The desire to win become all-powerful and removed opportunities for amateur/collegiate athletes to compete against such professionals – a sad day for sure. I don’t know about you, but I’d rather see the best collegiate basketball players competing rather than field an all-star team of prima donnas.
Let’s take this a step further – why are sports such as basketball, baseball, golf, tennis, rugby, and soccer (and perhaps others I’ve missed) included in the Olympics in the first place? These shouldn’t be Olympic sports – they have their own highly successful and competitive leagues to recognize their champions. Perhaps this is all about sponsorship and money – of course, it is. They even have three on three basketball – shouldn’t that be in the schoolyard or neighborhood park? They also now have skateboarding, surfing, varied BMX bike events, sport climbing (whatever the hell that is). What’s next? “Cyber” or “drone” sports? And, I’m still in denial over “synchronized swimming” – now identified as “artistic swimming” – Mother of God – water ballet!
Wait, there’s more! How about these multiple “equestrian” events? Now, plenty of folks love horses (usually to bet on), so I’m not against their inclusion – but do they get medals for their performances? They appear to be doing most of the work. What I did think was proper, the brief time I watched of course, was identifying the country of origin of the horse – which generally did not match that of the rider. I’m anticipating some form of future TV commercial decrying the physical condition of these “former” Olympic animals and soliciting supportive animal welfare funds from saps like me. I don’t think so. So, why haven’t the Saudis pushed for Olympic camel races?
I’ve got some ideas for potential new events, such as: Hot-dog eating (we should win that one); pub darts (why not, table tennis is already included); some of the lumberjack efforts (tree-chopping, etc.) and, since so many of the big-time pro sports are already in, how about Olympic NASCAR – I bet my friends here in Florida would like that one and also ask that Bassmaster fishing now be elevated to Olympic status!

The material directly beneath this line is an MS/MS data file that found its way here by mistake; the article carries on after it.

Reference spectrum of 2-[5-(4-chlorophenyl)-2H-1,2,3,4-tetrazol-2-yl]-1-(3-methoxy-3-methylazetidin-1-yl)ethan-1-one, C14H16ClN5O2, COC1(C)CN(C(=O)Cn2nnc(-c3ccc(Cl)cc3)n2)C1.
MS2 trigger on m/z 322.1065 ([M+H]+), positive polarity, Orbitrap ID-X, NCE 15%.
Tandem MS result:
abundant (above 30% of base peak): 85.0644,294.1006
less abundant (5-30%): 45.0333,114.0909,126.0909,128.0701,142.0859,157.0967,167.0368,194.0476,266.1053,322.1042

Some of you like to hear the personal stories about the athletes, the commitment of their families, the absolute dedication of all involved enabling focus and success in specific endeavors – good for you. I don’t care. Everybody has a personal story – I just want to see the actual competition. So save the story for your memoirs. That should cut the broadcast time by hours and save money in advertising and potentially lower my cable bill – don’t bet on it.
We’re very fortunate to have such exceptional athletes willing to dedicate their lives to Olympic competitions – they have my enduring respect. I’ve had the pleasure of briefly knowing two American Olympians – a female ice skater and a male track star. Their absolute focus stands out clearly in my memories – they gave everything they had – most of us couldn’t sustain that level of commitment. So, enjoy the games, cheer for your favorite athletes and nations, and always remember – this shit is a lot harder than it looks! OK, Boomer, time for Women’s Beach Volleyball, adios for now.
R. L. Holbrook, Interlink Consulting, August 2021